Weekly Wellness: Skip the salt

11 months 1 hour 59 minutes ago February 22, 2016 Feb 22, 2016 Monday, February 22 2016 Monday, February 22, 2016 11:30:00 AM CST in News
By: Amanda Barnes, KOMU 8 Wellness Coach

COLUMBIA - As we continue with Heart Month, we need to discuss the connection between salt and high blood pressure. Salt is an essential nutrient in our daily diet. The recommended daily allowance of sodium is 1,500 milligrams. The average American consumes about 3,400 milligrams every day. More than twice the recommended allowance. Why is this a problem? Sodium causes the body to hold excess fluid. If you are a person at risk of high blood pressure, this excess fluid can increase blood pressure. Eating less sodium can help to reduce your risk of developing other conditions associated with too much sodium, such as stroke, heart failure, osteoporosis, stomach cancer, and kidney disease.

While many of us are shaking the salt shaker over our plates (sometimes before we have even tasted the food), that''s NOT the largest contributor to our consumption. Approximately 75 percent of the sodium we eat comes from sodium added to processed foods and restaurant foods.

Common table salt is sodium chloride, which is approximately 40 percent sodium by weight. About 90 percent of Americans' sodium intake comes from sodium chloride. Understanding just how much sodium is in table salt can help you take measures to control how much you're taking in. A 1/4 teaspoon salt = 575 mg sodium.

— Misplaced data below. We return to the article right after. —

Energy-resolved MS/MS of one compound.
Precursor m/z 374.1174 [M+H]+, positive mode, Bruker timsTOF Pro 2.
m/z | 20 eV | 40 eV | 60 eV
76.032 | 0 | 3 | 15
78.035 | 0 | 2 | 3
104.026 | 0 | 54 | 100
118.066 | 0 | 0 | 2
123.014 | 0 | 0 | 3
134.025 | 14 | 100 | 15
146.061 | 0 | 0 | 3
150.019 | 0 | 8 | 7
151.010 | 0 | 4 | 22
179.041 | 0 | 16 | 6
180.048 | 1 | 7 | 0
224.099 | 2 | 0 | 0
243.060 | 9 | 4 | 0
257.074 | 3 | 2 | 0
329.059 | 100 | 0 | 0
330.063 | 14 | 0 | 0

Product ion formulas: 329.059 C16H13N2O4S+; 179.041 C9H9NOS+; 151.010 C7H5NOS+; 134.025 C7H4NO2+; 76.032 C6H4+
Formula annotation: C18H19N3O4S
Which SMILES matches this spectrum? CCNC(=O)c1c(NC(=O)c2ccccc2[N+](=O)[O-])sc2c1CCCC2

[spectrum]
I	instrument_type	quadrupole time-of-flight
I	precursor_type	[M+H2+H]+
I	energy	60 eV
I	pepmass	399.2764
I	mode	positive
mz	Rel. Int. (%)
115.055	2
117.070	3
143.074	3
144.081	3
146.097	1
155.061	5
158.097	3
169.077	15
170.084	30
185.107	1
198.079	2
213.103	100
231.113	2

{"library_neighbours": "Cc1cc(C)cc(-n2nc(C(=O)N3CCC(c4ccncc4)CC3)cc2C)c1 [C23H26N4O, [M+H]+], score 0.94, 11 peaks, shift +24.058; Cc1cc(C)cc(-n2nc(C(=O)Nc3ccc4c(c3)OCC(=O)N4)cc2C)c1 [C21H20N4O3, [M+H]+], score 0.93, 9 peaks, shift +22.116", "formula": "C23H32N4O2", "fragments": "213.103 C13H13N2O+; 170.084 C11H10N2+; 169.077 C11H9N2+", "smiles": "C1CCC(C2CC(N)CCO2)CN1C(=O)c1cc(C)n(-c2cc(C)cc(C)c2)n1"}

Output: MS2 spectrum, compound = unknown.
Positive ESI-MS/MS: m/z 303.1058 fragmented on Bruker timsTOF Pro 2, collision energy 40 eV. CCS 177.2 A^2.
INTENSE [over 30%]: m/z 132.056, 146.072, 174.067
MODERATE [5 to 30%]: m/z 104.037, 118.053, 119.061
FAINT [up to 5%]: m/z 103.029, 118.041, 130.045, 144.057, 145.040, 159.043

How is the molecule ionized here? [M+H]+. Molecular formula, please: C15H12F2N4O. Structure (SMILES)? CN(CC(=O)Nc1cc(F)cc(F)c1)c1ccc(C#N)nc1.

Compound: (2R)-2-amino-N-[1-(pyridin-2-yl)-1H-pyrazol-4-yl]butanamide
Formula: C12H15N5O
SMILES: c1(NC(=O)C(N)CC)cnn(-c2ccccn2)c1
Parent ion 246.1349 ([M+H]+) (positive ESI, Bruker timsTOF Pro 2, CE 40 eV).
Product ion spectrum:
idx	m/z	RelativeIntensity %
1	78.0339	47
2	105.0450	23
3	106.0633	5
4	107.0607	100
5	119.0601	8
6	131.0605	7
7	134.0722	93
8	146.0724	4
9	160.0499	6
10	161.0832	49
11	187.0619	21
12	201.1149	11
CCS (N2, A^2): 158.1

Reading nutrition labels is very important - especially if you need to watch your sodium intake. The amount of sodium per serving is listed in milligrams, abbreviated "mg." The sodium content of packaged and prepared foods can vary widely. Compare the sodium content of similar products and choose the one with the lowest amount of sodium you can find.

Food packaging may also include some of these sodium-related terms:

  • Sodium-Free: Less than 5 milligrams of sodium per serving and contains no sodium chloride
  • Very Low Sodium: 35 milligrams or less per serving
  • Low-Sodium: 140 milligrams or less per serving
  • Reduced (or less) sodium: At least 25 percent less sodium per serving than the usual sodium level
  • Light (for sodium-reduced products): If the food is "low calorie" ad "low fat" and sodium is reduced by at least 50 percent per serving
  • Light in sodium: If sodium is reduced by at least 50 percent per serving

Food labels cannot claim a product is "healthy" if it has more than 480 mg of sodium per labeled serving (for individual foods) or ore than 600 mg of sodium per labeled serving for meals/main dishes, according to the U.S. Food and Drug Administration and U.S. Department of Agriculture.

You can also read the ingredient list to identify sources of sodium in your food. Watch for the words "soda' (referring to sodium bicarbonate, also known as baking soda) and "sodium" (including sodium nitrate, sodium citrate, monosodium glumate [MSG] and sodium benzoate).

 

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